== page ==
Protest Planned as Arizona Secretary of State Michelle Reagan Plans To Certify Presidential Primary Results

Many took to the streets to protest the messy March 22 presidential preference vote.EXPAND
Many took to the streets to protest the messy March 22 presidential preference vote.
Courtesy of Chimene Hawes

Capping off two weeks of fury over the March 22 messy presidential preference vote in Maricopa County, a group of frustrated citizens will make one last effort to get their voices heard and maybe stall the certification of the results.

Secretary of State Michelle Reagan is expected to sign off on the election results this afternoon, and dozens are planning to protest outside her office at 1 p.m.

Organizers of the demonstration call the March 22 vote a “rigged election” and say that a 70 percent reduction in the number of polling stations is an example of “voter suppression.”

Many of the same people planning to protest outside Reagan’s office today took part in a loud demonstration in downtown Phoenix during First Friday celebrations. Speakers wearing Guy Fawkes masks or Bernie Sanders shirts passed around a bullhorn and promised to continue the fight for all votes to count. (Also in attendance was Jonathan McRae, the now-famous citizen arrested and charged with a felony for having a safety pin on his body that allegedly pricked the officer who was searching him during a hearing at the Capitol about the election.)

And citing the success of Friday’s march, the organizers of today’s rally say their movement has “not lost momentum” and that they “are gaining more supporters in [the] quest for democracy and a re-vote in Arizona!”

The county drastically reduced the number of polling stations in an effort to cut costs and save money.

“We have [tried] to keep the [presidential] preference as cheap as humans can do it,” the County Recorders Office told the County Board of Supervisors last year.

Maricopa County had about 200 polling places during the last presidential primary but only 60 this time around. And it backfired.

Some polling locations, particularly those in heavily minority or working-class neighborhoods, had lines snaking around the block as voters waited – sometimes for two or more hours – to cast a ballot. There were also reports of many people who said they couldn’t afford to wait in line that long and gave up their chances to vote.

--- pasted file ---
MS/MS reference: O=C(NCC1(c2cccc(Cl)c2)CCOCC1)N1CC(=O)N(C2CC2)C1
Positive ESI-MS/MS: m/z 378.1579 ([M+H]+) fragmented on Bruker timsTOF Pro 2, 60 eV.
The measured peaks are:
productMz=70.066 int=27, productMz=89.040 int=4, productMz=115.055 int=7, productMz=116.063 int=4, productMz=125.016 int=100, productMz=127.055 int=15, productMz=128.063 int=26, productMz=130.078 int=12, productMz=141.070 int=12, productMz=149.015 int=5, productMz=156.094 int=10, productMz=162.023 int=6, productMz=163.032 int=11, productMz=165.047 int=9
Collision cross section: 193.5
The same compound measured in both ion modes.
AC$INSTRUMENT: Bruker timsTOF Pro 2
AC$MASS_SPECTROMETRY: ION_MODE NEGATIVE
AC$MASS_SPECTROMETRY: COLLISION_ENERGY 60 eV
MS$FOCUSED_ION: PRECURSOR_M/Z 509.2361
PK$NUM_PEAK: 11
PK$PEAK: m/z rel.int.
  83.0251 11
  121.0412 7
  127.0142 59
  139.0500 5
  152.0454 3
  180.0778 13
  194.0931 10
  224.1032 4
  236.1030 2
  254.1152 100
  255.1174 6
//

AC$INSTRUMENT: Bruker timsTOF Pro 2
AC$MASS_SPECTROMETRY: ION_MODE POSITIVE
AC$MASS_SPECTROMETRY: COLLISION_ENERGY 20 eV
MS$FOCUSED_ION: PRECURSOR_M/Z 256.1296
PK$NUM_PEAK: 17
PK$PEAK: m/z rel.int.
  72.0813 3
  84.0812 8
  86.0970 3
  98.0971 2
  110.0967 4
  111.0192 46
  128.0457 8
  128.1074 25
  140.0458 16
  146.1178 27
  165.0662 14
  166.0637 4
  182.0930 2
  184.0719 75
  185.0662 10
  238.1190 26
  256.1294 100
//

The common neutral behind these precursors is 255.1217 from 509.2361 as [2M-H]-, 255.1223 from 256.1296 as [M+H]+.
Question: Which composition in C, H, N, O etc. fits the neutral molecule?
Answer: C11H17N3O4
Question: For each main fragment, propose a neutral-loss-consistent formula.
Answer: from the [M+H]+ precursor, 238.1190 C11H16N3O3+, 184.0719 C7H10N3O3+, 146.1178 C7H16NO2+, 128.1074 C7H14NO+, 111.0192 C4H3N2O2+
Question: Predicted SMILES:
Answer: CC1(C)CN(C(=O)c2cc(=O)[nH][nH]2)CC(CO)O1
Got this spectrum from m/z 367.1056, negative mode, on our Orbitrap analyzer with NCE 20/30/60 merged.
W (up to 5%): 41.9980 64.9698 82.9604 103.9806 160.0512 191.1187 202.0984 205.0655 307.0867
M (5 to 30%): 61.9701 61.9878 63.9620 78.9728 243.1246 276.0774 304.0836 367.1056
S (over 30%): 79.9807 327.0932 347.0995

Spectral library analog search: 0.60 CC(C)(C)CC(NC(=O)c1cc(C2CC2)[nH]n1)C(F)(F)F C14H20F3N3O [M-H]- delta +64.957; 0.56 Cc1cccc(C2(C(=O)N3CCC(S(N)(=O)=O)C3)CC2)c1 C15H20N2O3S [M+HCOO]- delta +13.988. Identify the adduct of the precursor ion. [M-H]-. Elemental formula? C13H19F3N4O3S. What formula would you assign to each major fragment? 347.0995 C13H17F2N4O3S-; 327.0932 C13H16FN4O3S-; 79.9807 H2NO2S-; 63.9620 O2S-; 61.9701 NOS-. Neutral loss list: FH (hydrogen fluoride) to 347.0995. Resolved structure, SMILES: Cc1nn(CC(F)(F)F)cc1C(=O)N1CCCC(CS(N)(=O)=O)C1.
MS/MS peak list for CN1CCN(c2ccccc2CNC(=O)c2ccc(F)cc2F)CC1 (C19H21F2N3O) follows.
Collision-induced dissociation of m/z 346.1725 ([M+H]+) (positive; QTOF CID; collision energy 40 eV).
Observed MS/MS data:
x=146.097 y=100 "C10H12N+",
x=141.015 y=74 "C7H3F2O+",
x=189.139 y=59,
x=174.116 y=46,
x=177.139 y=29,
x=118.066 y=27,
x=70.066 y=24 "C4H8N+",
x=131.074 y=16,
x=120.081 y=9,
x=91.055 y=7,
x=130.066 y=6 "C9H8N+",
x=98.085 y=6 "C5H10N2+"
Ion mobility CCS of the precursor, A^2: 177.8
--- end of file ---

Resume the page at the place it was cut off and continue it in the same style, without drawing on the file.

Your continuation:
Phoenix voters in line for the March 22 election.EXPAND
Phoenix voters in line for the March 22 election.
Miriam Wasser

Lines at the downtown Phoenix polling location were still more than four blocks long as preliminary election results came in and Hillary Clinton and Donald Trump were declared the winners, which had many Bernie Sanders supporters up in arms.

“What?” one woman still waiting in line to vote at 9:20 p.m. said when she heard Clinton had won. “Who declared that? We’re still waiting to vote.”

Tempe voters waited in line at one of the crowded polling locations on March 22.EXPAND
Tempe voters waited in line at one of the crowded polling locations on March 22.
Ray Stern

County Recorder Helen Purcell took responsibility for the mess – after backtracking from her initial comments that seemed to place the blame on voters for turning out in such high numbers – and Secretary Reagan called the situation “completely unacceptable.”

The outrage of the election continued at a hearing at the State Capitol last week when hundreds came to their tell their stories or demand that action be taken to remedy the voting disaster.

To be clear, while the distribution and polling locations certainly was problematic, there is no evidence of any sort of voter suppression, although Phoenix Mayor Greg Stanton has asked the U.S. Justice Department to look into the matter.

There is also no way for the county or state to hold a re-vote without litigation, and so far both the Bernie Sanders campaign and the ACLU have said they’re exploring this route as a possibility.

After a heated week of finger-pointing and allegations of “voter suppression,” the Board of Supervisors approved the election results last Wednesday in a 4-1 vote. (Supervisor Steve Gallardo, who was the only member to question the county’s decision to drastically cut the number of polling stations during a board meeting last year, had the one “no” vote.) 

But as per election protocol, the secretary of state is required to “certify” the results before the process is officially over, and she’s expected to sign off the primary results today.

There is little to no chance Reagan won’t certify the election, but those protesting the results say they’re not dissuaded by this and have no plans to drop the issue.

"You silence one voice, you get 100 more,” they’ve taken to saying.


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